compared to the vibrant, rebelling
life on the march, the young people
arm-in-arm, under the trees,
chanting, singing — militant choirs, their
voices welling up from the long years of black resistance
and bursting forth into the air that day
in a pure joy at seeing
half a million faces
dedicated to burying racism.

I didn’t listen at all
to the pompous, empty oratory of Walter Reuther;
inexperienced as I was, it revolted me nevertheless.
I saw even then that it lacked
the depth and resonance to express the lives
of the oppressed and turbulent people;
I didn’t even much like
the uniform, stale, detached slogans
on the unions’ perfect picket signs;
I sensed in them something bureaucratic,
not poetic, and I demanded poetry
to express the feelings of the people.
But I loved the faces of the workers,
warm, resolute, lively, varied,
experiences of great depth evident
in the lines on their faces, in their unevenly
developed muscles, and I noticed
that the hundreds and hundreds of buses of workers
carried the most vivid variety of people –
they, more than anyone else at the March,
already trying to live out
our belief in equality.

I was too naive to notice
a slight difference in tone
in the speech of John Lewis,
the young SNCC field worker from the rural South
who knuckled under to the big shots
and, moments before he spoke,
hastily removed all militancy from his text
and lost any chance
of presenting a radical alternative
to innocent but questioning
characters like me.

I was also too ignorant
to question the absence of Malcolm
who would have scourged the union hacks
and official black “leaders”
With a fiery exposure
and sent an insurrectionary spirit
running among the gathered masses
like a flame sweeping across
a spill of gasoline.

There were many things I missed that day,
many a lesson that went past me,
but that one fragrant blossom of hope
embodied in those singing, marching youth
and in those hundred thousand united workers’ faces
changed my life for good.

Only Chiapas?
By Tamar Diana Wilson

(with homage to Allen Ginsberg)
I have seen the best minds of five generations destroyed by poverty
struggling naked moaning sobbing howling in despair
fighting battles often lost infants dying before one year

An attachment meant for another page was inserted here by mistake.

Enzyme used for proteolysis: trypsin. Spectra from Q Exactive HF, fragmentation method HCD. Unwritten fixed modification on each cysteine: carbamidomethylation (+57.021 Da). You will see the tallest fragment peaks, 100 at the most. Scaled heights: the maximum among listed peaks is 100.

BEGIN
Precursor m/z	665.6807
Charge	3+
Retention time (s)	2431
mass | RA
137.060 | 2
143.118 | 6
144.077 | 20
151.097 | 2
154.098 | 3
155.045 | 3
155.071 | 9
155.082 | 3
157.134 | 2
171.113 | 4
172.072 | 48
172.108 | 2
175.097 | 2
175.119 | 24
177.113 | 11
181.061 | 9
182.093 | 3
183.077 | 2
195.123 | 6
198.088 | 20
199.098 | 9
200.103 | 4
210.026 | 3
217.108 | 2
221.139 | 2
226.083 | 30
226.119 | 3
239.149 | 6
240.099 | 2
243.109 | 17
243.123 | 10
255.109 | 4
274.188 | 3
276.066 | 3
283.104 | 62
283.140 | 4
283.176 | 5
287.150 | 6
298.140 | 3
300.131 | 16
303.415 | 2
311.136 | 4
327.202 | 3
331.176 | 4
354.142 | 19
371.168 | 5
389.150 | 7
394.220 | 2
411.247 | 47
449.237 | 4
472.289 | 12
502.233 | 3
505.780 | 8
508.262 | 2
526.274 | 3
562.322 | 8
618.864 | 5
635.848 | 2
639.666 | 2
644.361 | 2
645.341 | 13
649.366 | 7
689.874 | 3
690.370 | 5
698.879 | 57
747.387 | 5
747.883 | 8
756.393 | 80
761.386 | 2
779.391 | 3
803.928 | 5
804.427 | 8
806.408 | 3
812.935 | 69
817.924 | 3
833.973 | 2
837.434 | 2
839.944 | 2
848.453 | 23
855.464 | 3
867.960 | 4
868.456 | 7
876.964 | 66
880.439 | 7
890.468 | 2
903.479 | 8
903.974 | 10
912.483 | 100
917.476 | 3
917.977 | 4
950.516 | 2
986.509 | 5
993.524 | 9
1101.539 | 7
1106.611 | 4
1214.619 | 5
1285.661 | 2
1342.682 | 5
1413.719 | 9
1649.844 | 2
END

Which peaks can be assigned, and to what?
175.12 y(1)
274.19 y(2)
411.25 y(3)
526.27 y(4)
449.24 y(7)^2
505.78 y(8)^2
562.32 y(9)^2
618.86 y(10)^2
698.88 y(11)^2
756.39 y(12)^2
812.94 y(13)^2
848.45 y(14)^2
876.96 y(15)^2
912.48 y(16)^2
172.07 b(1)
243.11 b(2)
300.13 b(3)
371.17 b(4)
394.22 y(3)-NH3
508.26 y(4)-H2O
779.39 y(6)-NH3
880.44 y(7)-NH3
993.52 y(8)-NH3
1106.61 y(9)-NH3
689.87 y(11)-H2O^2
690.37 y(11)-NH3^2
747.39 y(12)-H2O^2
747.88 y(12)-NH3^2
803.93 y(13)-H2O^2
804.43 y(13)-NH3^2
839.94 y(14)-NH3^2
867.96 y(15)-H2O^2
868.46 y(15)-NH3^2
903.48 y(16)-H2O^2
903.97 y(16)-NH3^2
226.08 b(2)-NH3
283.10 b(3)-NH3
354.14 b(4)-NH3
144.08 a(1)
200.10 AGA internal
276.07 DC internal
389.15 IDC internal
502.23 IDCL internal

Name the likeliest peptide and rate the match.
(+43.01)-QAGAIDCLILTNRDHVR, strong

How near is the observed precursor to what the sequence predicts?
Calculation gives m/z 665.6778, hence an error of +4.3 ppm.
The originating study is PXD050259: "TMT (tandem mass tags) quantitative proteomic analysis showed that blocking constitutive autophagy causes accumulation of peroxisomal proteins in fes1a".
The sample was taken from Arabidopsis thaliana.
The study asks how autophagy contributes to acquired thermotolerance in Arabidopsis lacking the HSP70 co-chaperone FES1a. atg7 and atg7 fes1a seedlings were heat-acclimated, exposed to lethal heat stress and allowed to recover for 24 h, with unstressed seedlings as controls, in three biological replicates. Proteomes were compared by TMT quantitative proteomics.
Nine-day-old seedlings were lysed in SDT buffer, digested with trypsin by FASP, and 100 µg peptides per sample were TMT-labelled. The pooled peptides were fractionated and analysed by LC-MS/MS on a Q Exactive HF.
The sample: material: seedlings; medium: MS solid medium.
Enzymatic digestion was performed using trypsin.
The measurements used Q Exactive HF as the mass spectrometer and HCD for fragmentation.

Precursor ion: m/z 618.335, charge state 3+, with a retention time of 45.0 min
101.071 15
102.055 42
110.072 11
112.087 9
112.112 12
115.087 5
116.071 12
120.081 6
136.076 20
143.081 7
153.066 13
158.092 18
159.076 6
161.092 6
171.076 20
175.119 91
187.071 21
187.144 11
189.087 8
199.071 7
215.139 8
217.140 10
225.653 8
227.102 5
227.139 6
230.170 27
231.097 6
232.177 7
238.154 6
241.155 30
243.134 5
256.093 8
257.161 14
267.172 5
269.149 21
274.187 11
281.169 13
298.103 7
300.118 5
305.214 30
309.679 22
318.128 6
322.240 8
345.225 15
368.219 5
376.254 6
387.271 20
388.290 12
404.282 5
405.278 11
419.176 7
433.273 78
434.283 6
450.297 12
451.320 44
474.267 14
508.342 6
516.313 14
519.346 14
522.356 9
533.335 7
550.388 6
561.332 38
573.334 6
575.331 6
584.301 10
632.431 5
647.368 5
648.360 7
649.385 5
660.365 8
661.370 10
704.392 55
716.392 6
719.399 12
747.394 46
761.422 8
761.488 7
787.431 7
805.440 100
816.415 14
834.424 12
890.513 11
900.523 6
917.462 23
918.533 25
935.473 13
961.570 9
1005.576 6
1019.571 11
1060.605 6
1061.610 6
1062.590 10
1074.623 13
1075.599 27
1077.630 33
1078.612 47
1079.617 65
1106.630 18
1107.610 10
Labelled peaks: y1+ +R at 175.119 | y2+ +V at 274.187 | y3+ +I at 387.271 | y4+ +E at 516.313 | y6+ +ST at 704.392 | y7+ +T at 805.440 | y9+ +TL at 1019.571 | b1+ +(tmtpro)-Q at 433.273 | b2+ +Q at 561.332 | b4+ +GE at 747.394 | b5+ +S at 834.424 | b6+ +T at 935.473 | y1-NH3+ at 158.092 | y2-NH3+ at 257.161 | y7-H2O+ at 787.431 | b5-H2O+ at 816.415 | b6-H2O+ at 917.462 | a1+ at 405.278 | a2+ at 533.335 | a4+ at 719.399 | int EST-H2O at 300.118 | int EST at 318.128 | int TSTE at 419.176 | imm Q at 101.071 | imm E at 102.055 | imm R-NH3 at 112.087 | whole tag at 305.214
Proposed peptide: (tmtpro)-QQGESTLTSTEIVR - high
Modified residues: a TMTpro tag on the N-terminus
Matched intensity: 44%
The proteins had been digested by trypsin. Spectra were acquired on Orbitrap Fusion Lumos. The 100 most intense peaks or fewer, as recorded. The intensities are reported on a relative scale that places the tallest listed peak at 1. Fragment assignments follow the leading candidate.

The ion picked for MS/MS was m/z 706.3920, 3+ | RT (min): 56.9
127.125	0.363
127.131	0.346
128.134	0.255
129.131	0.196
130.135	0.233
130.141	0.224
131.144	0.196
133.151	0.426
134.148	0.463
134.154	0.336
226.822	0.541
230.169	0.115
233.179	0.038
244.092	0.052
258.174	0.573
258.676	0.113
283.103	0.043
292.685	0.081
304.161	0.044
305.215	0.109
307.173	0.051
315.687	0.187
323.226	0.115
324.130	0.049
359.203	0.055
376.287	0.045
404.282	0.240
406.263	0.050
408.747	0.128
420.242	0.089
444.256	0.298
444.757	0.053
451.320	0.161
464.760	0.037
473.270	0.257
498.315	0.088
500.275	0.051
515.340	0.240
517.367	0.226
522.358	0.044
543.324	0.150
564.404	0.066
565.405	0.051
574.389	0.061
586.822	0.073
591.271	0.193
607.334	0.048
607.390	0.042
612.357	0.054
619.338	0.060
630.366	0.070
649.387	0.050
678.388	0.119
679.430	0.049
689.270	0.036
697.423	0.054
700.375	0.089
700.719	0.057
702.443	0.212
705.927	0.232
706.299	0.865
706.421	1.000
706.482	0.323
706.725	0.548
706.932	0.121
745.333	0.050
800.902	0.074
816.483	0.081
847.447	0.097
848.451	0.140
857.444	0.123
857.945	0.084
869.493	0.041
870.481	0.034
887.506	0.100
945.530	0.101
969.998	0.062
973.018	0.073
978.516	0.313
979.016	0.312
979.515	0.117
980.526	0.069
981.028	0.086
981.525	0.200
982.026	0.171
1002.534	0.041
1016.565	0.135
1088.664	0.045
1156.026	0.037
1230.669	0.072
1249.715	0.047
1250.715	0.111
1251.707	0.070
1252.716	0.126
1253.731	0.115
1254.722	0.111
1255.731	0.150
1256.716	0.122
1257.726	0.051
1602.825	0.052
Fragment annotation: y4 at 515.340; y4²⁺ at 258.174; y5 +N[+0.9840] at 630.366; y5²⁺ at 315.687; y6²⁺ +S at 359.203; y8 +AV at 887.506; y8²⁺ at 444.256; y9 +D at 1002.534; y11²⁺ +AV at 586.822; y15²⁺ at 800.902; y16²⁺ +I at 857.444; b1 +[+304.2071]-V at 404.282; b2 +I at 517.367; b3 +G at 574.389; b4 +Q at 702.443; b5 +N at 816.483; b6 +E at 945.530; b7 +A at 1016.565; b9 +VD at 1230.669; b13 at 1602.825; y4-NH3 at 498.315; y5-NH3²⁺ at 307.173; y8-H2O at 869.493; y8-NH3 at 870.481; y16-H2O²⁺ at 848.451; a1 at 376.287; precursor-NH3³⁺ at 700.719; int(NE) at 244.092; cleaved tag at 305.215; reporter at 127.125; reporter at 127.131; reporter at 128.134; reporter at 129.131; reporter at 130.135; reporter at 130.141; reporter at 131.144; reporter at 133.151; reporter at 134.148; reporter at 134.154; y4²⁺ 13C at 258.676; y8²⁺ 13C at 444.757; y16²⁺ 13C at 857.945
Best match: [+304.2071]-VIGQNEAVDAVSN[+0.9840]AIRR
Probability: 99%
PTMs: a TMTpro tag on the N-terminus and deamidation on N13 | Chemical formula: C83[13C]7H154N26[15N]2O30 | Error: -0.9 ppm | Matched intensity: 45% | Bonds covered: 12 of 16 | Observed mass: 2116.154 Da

mothers fathers anemic shrunken crippled haggard hungering

Who dragged themselves through dusty streets at dawn searched for a
way to survive laborers for others who had more lands or capital
sellers servants shiners of shoes bone pickers
great grandfathers who rented clothes from roadside stands
they hadn’t even rags or cloth spare walked barefoot
queued up beside construction sites mines railroad lines
begged for a day’s employment at any wage
hawked platanos and mangoes tomatoes and onions
while they did without or did with less
offered woven blankets embroidered lengths of cloth supplied by
middlemen work of wives and daughters straw hats and mats and
cane backed chairs serapes rebozos silver rings and broaches
carved statues of dogs cats burros children saints madonnas to people passing by mostly

tourists from nearby far off richer
lands where exploitations had occurred earlier in history but now
were exported mainly not exclusively

Who sowed hoed cut harvested tended sheep cattle
horses goats burros on haciendas from age seven or eight
beside fathers indebted by their fathers at the hacienda store
cross-generational peonage sweated in the sun
drenched in the rains shoeless bootless illiterate
their mothers sisters daughters worked free in the big house
washing ironing grinding corn cooking meals they never shared
emptying slop jars and spittoons sweeping floors and fountain adorned
patios amidst the bougainvillea for the privilege to remain